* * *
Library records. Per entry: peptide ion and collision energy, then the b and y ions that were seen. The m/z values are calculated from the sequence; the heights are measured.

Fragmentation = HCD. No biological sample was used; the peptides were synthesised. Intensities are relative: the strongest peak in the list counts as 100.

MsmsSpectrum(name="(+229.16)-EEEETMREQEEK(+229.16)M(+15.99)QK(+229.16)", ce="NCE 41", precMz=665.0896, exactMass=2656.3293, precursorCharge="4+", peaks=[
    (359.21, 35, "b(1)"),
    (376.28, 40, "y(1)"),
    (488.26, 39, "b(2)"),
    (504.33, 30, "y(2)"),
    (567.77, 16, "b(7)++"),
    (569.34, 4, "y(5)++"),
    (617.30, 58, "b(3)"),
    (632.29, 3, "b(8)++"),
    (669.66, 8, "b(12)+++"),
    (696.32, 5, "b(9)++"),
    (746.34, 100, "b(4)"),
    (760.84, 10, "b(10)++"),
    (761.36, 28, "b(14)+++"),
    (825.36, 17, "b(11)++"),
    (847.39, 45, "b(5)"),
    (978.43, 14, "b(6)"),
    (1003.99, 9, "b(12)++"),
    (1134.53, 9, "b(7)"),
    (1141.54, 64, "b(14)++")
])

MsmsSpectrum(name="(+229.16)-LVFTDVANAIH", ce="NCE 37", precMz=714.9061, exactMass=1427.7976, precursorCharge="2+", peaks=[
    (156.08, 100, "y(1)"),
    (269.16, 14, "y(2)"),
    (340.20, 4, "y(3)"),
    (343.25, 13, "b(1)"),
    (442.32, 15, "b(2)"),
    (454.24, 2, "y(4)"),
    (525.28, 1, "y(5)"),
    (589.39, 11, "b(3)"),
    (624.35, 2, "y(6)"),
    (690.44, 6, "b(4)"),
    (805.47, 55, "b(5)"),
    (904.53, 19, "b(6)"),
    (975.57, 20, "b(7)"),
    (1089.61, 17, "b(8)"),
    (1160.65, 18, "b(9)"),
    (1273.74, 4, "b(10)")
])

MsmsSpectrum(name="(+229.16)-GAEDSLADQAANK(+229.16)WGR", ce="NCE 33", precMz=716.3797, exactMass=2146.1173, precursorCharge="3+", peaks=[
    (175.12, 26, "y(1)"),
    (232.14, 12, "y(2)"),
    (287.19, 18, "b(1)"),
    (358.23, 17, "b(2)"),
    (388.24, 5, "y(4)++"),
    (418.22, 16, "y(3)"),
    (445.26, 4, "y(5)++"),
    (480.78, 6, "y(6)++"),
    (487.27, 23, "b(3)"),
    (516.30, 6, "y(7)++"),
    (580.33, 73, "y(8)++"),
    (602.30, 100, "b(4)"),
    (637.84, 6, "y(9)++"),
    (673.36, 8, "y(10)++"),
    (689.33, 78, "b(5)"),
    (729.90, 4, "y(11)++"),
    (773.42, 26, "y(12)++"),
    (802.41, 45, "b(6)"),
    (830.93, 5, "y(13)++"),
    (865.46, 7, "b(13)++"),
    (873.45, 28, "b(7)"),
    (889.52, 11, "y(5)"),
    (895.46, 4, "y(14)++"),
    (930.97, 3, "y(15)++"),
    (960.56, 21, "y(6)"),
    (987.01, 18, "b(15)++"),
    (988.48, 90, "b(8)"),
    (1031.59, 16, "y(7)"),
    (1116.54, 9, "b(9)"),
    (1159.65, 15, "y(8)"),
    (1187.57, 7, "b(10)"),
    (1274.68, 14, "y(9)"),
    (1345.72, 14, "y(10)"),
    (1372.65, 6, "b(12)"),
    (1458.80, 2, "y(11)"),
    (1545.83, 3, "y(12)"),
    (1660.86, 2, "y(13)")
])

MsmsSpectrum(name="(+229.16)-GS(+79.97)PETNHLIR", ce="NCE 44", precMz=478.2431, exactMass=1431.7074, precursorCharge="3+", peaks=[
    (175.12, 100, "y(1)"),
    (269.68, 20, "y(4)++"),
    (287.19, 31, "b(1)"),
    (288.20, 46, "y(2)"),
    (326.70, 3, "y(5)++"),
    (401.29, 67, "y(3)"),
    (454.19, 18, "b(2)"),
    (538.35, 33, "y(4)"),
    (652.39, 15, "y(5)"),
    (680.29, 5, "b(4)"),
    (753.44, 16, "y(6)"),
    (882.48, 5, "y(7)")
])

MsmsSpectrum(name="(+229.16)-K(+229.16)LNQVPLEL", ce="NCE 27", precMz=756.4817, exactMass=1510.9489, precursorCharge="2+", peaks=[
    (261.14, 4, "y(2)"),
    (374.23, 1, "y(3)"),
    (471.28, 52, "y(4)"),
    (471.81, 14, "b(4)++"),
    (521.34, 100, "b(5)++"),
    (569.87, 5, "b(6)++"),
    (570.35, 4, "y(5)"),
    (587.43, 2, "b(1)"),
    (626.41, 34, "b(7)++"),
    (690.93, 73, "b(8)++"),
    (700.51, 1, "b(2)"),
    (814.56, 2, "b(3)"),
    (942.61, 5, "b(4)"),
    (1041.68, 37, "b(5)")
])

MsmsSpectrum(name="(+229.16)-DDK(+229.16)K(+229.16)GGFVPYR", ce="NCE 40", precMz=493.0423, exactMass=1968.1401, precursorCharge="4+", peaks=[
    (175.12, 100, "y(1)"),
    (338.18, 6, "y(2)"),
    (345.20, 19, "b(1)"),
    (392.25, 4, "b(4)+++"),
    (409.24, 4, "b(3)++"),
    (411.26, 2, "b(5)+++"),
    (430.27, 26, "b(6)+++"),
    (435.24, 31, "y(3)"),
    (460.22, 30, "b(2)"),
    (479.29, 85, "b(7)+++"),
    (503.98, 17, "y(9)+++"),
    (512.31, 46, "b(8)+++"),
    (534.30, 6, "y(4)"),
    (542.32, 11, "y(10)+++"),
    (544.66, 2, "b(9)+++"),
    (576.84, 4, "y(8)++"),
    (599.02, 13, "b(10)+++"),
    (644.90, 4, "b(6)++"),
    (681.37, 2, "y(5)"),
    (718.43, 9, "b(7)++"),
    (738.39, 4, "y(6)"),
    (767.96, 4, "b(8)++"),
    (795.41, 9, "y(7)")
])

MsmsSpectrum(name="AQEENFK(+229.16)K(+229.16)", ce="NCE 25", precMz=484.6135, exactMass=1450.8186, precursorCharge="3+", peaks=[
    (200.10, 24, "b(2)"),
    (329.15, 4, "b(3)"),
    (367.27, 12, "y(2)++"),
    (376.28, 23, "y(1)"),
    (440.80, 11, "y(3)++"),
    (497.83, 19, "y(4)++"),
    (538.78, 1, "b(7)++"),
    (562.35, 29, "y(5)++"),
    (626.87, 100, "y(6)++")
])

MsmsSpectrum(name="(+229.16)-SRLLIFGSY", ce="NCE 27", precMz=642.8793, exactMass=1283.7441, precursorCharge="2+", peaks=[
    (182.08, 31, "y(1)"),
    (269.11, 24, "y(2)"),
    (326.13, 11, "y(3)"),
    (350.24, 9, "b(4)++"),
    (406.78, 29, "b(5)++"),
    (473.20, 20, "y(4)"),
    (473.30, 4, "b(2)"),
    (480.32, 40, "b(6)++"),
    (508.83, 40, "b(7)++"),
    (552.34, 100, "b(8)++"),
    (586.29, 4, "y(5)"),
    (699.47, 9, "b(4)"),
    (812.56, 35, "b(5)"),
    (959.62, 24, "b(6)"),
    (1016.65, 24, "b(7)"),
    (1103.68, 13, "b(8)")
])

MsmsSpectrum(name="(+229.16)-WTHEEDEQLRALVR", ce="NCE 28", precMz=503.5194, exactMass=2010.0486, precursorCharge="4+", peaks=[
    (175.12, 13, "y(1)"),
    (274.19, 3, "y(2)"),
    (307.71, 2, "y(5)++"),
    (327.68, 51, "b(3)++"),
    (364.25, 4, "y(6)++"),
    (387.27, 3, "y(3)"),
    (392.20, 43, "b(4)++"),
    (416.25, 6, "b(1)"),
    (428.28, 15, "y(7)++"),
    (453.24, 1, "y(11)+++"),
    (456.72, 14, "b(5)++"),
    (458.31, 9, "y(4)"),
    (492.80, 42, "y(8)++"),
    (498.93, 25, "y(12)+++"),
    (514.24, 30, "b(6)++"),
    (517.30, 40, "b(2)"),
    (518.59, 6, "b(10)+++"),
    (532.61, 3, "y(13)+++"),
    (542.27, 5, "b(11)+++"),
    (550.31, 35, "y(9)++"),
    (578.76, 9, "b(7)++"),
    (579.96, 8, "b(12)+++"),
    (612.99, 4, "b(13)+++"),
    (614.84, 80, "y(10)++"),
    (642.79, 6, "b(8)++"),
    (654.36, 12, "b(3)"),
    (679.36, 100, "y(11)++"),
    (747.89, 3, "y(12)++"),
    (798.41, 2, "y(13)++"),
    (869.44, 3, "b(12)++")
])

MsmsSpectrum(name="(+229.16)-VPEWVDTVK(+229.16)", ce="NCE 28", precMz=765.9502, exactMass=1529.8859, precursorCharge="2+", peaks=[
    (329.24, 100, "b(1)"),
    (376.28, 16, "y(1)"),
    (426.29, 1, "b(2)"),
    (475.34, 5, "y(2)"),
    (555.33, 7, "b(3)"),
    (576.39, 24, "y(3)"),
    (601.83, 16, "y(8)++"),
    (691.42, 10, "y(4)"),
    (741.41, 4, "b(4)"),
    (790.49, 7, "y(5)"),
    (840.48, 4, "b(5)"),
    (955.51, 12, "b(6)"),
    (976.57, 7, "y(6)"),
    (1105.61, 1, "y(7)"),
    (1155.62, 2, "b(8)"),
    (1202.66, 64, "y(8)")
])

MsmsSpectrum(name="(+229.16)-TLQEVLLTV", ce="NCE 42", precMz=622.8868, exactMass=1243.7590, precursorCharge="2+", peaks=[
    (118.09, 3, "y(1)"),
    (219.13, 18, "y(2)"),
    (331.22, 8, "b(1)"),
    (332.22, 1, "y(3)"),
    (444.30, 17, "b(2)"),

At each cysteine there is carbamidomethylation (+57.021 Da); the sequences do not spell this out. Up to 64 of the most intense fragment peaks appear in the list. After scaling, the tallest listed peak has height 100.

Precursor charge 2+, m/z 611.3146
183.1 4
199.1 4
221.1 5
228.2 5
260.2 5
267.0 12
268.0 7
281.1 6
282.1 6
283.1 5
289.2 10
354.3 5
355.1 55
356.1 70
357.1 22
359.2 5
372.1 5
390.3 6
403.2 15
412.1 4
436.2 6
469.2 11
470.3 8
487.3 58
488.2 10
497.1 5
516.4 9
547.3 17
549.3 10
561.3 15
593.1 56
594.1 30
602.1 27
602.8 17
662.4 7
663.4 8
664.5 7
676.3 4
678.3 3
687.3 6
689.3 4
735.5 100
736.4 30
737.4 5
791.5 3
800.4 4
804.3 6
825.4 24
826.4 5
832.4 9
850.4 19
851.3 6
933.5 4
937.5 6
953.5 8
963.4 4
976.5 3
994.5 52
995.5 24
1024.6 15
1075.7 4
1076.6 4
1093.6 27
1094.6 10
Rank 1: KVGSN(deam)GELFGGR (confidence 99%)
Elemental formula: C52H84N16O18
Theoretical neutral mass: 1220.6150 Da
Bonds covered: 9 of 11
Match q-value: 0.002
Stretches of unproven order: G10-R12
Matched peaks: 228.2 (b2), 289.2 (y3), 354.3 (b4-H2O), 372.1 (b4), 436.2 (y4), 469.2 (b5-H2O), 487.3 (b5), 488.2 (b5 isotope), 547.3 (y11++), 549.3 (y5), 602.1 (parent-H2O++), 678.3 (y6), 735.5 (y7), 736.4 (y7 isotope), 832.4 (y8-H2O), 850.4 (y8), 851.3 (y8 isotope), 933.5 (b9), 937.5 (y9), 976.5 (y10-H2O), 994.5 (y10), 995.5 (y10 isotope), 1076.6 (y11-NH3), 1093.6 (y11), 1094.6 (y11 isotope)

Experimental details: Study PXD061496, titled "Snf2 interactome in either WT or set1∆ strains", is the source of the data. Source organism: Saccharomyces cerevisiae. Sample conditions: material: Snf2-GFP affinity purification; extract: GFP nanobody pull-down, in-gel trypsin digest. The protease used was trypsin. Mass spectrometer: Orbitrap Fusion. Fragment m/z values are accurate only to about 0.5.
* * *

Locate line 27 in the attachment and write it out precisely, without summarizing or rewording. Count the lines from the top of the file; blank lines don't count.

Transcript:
    (340.20, 4, "y(3)"),